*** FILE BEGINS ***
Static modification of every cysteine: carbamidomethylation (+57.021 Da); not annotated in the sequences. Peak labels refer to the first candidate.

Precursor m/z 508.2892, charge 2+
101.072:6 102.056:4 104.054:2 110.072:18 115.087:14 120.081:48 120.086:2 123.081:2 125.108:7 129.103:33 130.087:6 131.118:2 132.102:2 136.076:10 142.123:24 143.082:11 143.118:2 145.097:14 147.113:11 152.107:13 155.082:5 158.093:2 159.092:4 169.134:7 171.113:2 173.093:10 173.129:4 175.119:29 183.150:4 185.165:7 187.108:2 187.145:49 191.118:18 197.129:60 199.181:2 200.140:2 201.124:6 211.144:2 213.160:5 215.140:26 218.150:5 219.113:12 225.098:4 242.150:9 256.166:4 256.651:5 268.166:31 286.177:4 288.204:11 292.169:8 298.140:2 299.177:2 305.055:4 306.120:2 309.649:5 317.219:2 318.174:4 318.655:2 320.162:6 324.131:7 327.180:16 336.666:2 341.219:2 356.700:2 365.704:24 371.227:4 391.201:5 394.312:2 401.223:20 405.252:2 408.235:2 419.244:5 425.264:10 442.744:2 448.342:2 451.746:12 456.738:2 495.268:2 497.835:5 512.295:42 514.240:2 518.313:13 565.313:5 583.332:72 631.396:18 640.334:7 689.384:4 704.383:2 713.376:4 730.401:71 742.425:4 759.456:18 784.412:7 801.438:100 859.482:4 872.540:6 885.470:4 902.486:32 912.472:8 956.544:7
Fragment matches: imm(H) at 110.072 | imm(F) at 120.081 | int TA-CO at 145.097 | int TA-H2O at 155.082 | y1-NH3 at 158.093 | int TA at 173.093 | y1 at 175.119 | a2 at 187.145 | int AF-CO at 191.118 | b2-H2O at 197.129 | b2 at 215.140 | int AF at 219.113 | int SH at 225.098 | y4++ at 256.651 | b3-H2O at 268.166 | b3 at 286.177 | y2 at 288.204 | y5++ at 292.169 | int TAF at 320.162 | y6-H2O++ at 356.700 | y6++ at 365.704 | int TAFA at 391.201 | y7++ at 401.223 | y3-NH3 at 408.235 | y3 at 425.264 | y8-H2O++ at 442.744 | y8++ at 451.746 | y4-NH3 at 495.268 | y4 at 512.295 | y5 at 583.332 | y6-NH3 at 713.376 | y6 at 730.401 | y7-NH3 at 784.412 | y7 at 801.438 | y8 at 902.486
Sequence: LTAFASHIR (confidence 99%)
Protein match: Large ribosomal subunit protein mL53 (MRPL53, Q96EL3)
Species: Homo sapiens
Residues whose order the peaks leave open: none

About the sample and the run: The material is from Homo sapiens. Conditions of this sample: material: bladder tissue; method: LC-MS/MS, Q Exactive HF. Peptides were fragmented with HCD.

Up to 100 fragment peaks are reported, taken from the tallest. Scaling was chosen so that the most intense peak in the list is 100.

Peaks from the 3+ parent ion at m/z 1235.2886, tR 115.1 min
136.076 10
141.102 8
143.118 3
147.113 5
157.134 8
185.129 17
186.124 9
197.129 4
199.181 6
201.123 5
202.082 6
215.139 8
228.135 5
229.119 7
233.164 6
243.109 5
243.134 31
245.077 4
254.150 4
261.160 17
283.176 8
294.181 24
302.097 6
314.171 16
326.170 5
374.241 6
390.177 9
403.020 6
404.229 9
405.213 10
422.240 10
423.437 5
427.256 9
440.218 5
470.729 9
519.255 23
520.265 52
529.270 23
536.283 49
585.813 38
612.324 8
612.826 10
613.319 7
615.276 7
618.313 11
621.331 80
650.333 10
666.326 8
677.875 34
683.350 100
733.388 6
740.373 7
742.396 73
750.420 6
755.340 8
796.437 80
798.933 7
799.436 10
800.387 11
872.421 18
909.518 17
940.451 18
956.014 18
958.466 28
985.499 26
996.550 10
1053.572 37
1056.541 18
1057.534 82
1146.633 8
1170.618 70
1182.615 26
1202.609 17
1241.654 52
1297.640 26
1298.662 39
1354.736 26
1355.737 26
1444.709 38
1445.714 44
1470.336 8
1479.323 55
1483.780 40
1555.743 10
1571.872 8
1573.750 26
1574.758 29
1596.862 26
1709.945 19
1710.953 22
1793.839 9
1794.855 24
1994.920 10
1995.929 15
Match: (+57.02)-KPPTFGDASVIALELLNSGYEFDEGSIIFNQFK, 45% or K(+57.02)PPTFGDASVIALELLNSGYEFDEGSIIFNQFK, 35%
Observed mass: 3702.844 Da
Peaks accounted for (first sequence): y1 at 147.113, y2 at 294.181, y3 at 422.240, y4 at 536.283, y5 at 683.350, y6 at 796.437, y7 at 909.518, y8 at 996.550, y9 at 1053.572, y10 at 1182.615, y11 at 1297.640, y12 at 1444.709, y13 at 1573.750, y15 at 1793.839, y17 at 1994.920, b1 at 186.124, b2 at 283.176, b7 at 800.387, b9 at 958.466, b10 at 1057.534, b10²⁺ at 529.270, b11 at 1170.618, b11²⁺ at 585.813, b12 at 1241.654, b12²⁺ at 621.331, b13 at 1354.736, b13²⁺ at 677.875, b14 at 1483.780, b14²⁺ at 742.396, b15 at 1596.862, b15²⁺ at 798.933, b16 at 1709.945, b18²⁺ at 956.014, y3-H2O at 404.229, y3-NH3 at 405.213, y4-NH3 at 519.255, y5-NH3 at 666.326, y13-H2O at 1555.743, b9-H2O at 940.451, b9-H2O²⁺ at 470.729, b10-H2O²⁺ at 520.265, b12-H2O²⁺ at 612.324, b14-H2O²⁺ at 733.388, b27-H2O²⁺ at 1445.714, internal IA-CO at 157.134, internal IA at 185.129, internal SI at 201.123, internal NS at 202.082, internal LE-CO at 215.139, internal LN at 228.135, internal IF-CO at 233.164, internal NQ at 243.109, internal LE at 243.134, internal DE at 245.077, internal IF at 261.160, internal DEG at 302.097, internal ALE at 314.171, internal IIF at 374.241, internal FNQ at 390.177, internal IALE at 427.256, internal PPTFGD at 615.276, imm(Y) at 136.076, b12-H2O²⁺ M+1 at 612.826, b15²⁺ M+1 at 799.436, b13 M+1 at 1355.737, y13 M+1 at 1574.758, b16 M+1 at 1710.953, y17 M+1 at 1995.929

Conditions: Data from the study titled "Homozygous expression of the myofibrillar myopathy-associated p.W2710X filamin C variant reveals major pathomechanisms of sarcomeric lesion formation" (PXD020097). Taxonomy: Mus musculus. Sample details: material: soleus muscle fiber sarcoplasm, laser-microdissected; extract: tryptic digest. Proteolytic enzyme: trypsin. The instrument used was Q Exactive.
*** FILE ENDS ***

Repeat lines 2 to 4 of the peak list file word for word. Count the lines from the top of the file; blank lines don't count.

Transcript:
Precursor m/z 508.2892, charge 2+
101.072:6 102.056:4 104.054:2 110.072:18 115.087:14 120.081:48 120.086:2 123.081:2 125.108:7 129.103:33 130.087:6 131.118:2 132.102:2 136.076:10 142.123:24 143.082:11 143.118:2 145.097:14 147.113:11 152.107:13 155.082:5 158.093:2 159.092:4 169.134:7 171.113:2 173.093:10 173.129:4 175.119:29 183.150:4 185.165:7 187.108:2 187.145:49 191.118:18 197.129:60 199.181:2 200.140:2 201.124:6 211.144:2 213.160:5 215.140:26 218.150:5 219.113:12 225.098:4 242.150:9 256.166:4 256.651:5 268.166:31 286.177:4 288.204:11 292.169:8 298.140:2 299.177:2 305.055:4 306.120:2 309.649:5 317.219:2 318.174:4 318.655:2 320.162:6 324.131:7 327.180:16 336.666:2 341.219:2 356.700:2 365.704:24 371.227:4 391.201:5 394.312:2 401.223:20 405.252:2 408.235:2 419.244:5 425.264:10 442.744:2 448.342:2 451.746:12 456.738:2 495.268:2 497.835:5 512.295:42 514.240:2 518.313:13 565.313:5 583.332:72 631.396:18 640.334:7 689.384:4 704.383:2 713.376:4 730.401:71 742.425:4 759.456:18 784.412:7 801.438:100 859.482:4 872.540:6 885.470:4 902.486:32 912.472:8 956.544:7
Fragment matches: imm(H) at 110.072 | imm(F) at 120.081 | int TA-CO at 145.097 | int TA-H2O at 155.082 | y1-NH3 at 158.093 | int TA at 173.093 | y1 at 175.119 | a2 at 187.145 | int AF-CO at 191.118 | b2-H2O at 197.129 | b2 at 215.140 | int AF at 219.113 | int SH at 225.098 | y4++ at 256.651 | b3-H2O at 268.166 | b3 at 286.177 | y2 at 288.204 | y5++ at 292.169 | int TAF at 320.162 | y6-H2O++ at 356.700 | y6++ at 365.704 | int TAFA at 391.201 | y7++ at 401.223 | y3-NH3 at 408.235 | y3 at 425.264 | y8-H2O++ at 442.744 | y8++ at 451.746 | y4-NH3 at 495.268 | y4 at 512.295 | y5 at 583.332 | y6-NH3 at 713.376 | y6 at 730.401 | y7-NH3 at 784.412 | y7 at 801.438 | y8 at 902.486